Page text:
Signs Of Tradition: Compiling a History of Development, Politics, and Tourism in Bhaktapur, Nepal

UNCG Author/Contributor (non-UNCG co-authors, if there are any, appear on document)
Gregory Price Grieve, Associate Professor (Creator)
The University of North Carolina at Greensboro (UNCG )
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Abstract: The quickest route from Kathmandu to Bhaktapur is via the express bus that turns off the Arniko Highway and heads uphill through the Silaghari Forest area. As one turns the corner, the first object that one sees is a large red Coca-Cola sign. Under the Coca-Cola advertisement is a smaller blue sign with a silhouette reproduction of Bhaktapur's temple skyline, over which is written in white block Roman letters: "Welcome to Bhaktapur." Just in front of these signs, in the roundabout in the middle of the road, is an even smaller sign that reads in Nepali: "Preserve our historic city." While placed here by different groups and for different reasons, all of these signs indicate that Bhaktapur is a traditional city. In fact, they are just a few of the many signs left by municipal, national, and international institutions that welcome the visitor to Bhaktapur, Nepal's "Hindu medieval city," the nation's "cultural capital." The idea that Bhaktapur is a traditional city is also shared by many of the city's inhabitants, who tend to perceive the valley's two other major cities, Patan and Kathmandu, as "modern." Yet, while all groups seem to agree that Bhaktapur is traditional, and all seem to agree that tradition is tied to local culture, there is only an agreement of silence on "tradition's" ultimate meaning.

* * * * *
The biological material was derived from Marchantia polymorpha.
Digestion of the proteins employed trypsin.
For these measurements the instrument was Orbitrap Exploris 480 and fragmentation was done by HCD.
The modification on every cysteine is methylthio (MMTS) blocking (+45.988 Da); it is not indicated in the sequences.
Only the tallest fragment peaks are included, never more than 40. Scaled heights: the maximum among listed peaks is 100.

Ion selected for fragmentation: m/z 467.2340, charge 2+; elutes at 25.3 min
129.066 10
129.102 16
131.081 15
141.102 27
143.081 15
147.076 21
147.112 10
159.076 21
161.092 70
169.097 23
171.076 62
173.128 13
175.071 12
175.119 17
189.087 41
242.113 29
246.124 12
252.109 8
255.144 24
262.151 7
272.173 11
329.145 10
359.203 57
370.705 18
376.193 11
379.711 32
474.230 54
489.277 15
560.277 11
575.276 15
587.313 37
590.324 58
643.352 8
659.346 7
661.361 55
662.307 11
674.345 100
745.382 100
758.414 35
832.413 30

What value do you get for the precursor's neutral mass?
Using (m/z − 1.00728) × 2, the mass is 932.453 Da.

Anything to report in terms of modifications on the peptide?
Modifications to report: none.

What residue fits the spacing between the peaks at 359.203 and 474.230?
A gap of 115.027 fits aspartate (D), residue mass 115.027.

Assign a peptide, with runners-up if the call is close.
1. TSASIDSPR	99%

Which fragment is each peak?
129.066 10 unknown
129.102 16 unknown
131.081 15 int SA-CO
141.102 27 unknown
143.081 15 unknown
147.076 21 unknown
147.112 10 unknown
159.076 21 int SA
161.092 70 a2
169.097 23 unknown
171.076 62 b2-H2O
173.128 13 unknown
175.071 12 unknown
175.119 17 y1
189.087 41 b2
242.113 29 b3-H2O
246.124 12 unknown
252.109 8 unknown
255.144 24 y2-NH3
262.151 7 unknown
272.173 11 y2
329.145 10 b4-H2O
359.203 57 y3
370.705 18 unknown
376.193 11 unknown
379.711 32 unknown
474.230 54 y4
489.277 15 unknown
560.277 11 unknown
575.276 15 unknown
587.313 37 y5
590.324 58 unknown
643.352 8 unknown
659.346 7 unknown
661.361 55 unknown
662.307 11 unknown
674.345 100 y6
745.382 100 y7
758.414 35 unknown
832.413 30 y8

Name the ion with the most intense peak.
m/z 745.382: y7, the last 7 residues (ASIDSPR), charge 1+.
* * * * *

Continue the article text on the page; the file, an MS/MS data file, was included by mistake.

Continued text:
Additional Information

Studies in Nepali History and Society 7 (2003): 281-307
Language: English
Date: 2003
Bhaktapur, Nepal, History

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